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Topics

Featured topics are high-level, plain-language explanations of the existing information that the Department has made available about the law.

Learn more about Topics

Featured topics are intended for an audience of people who are not legal experts. We expect that these overviews will answer 80 percent of common questions about a particular topic. They are designed to be easy to scan and navigate. They have clear headings and links that help users skip to a particular section. The overviews are also designed to be easy to understand. They use icons to help explain definitions and they provide clear examples.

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Featured Topics

These topics are the most frequently visited areas of our site. Start here to learn about the most commonly-searched topics of the ADA.

All Topics

These topics are mentioned throughout the ADA. We’ve compiled overviews of these information areas to help you navigate the ADA as it relates to your field of interest.

  • Businesses That Are Open to the Public

    A sign hanging inside a storefront window reads Welcome. We are Open. Please come in

    If you are a business or a person with a disability, there are many aspects of the ADA that you should be familiar with. The information below is intended to help get you started.

  • Community Integration

    Two women, one with a disability, play with a dog on a lawn

    The ADA bans the unnecessary segregation of people with disabilities in a regulation called “the integration mandate.” State and local governments must offer services to people with disabilities in home and community settings.

  • Criminal Justice

    Five diverse enforcement officers stand together

    The ADA requires state and local governments including their criminal justice agencies to comply with the ADA. If you are part of a criminal justice agency or a person with a disability, there are many aspects of the ADA that you should be familiar with.

  • Effective Communication

    Hands hover over a braille display

    People with certain disabilities might communicate in different ways.

  • Emergency Planning

    A building floor plan with braille showing hallways and evacuation routes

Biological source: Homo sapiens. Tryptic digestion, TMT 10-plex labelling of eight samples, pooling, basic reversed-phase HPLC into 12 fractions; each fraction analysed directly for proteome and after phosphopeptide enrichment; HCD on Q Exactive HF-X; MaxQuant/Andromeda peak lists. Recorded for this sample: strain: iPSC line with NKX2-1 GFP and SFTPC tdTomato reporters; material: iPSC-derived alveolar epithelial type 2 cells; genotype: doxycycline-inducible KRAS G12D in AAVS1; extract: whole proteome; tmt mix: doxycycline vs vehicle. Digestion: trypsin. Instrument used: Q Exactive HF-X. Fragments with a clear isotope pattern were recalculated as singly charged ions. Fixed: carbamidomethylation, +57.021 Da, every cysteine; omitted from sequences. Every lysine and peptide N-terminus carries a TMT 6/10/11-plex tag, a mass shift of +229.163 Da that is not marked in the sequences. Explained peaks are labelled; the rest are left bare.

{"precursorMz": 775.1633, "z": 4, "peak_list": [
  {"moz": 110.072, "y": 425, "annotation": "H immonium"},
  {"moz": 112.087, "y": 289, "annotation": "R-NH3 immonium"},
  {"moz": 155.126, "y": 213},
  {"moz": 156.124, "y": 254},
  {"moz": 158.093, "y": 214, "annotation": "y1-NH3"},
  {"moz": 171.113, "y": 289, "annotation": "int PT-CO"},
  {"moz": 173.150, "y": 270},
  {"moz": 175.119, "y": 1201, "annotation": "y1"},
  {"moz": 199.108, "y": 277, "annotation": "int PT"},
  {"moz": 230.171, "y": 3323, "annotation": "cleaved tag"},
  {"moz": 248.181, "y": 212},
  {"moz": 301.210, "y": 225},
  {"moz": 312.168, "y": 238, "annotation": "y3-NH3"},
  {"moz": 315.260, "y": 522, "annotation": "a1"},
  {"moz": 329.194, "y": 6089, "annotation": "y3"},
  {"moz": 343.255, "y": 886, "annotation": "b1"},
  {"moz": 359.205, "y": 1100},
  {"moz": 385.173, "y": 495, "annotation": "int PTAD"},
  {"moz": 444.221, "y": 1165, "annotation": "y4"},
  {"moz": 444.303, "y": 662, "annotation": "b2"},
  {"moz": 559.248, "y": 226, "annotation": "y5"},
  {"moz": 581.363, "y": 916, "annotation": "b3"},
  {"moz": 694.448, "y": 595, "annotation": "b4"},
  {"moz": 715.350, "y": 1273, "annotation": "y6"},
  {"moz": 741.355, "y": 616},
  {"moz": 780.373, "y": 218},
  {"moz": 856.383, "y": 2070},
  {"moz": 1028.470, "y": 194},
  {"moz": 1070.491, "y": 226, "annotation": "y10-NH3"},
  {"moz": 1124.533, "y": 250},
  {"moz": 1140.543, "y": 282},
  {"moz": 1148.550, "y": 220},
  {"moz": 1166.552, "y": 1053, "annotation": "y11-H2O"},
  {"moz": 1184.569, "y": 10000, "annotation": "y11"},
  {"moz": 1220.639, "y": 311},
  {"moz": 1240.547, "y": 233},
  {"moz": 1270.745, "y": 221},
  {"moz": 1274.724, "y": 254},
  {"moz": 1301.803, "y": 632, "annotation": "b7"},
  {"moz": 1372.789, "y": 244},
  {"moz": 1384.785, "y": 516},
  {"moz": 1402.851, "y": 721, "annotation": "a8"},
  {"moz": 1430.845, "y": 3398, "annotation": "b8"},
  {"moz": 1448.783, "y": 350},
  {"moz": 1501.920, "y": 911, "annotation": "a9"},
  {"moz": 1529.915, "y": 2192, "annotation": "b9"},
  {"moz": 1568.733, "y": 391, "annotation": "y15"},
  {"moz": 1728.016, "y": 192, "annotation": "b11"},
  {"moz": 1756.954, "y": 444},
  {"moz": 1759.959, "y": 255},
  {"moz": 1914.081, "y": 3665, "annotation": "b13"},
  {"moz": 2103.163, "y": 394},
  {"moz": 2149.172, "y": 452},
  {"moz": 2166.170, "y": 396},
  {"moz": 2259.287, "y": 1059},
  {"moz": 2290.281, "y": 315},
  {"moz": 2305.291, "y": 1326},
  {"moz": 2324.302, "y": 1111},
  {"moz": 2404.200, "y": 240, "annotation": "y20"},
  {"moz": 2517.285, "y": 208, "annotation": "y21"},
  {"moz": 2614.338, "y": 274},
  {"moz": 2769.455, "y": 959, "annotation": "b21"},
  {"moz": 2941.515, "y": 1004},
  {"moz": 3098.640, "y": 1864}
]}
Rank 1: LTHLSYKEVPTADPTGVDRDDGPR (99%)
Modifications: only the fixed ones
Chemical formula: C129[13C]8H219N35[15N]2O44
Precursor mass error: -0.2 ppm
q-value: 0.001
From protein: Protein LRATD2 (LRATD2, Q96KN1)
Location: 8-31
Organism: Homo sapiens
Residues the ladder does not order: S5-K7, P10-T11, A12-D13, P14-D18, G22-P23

State and local governments must ensure their emergency planning and management programs are accessible for persons with disabilities.

  • Equal Access to Child Care

    a child with down-syndrome is playing guitar and sitting with kids and a teacher

    The ADA requires child care centers to comply with the ADA. A child with a disability must never be turned away based on assumptions about their disability.

  • Introduction to the ADA

    A teacher and a student sitting at a table signing to one another

    How the ADA is structured, and how it protects the rights of people with disabilities

  • Mobility Devices

    A person wearing red shoes operates a power wheelchair

    Find out how the ADA supports those who use walkers, wheelchairs, and other power-driven devices to get around.

  • Opioid Use Disorder

    Image of the acronym OUD for Opioid Use Disorder represented by wooden letter tiles

    Find out the ADA's protections for people with Opioid Use Disorder.

  • Parental Rights

    Asian American father hugging his son

    Parents and prospective parents with disabilities are entitled to equal treatment and equal access to parenting opportunities.

  • Parking

    A man in a wheelchair approaching a vehicle with his hand on the door handle

    Find out how the ADA requires businesses, non-profits, and state/local governments to provide accessible parking spaces.

  • Service Animals

    A service animal helps a blind person down the stairs

    The definition of a service animal, where they can go, and how they assist people with disabilities

  • State and Local Governments

    An aerial view of a city; includes city hall, streets, sidewalks, cars, and other government and non-government buildings

    If you are part of a state/local government program or a person with a disability, there are many aspects of the ADA that you should be familiar with.

  • Telehealth

    photo of a person on a video call with a doctor

    The ADA prohibits healthcare providers from discriminating on the basis of disability. This is true when health care is provided in person or through “telehealth.”

  • Voting and Polling Places

    A vote here sign at a polling place on election day

    The ADA requires state and local governments and their election officials to ensure that people with disabilities have a full and equal opportunity to vote in all elections.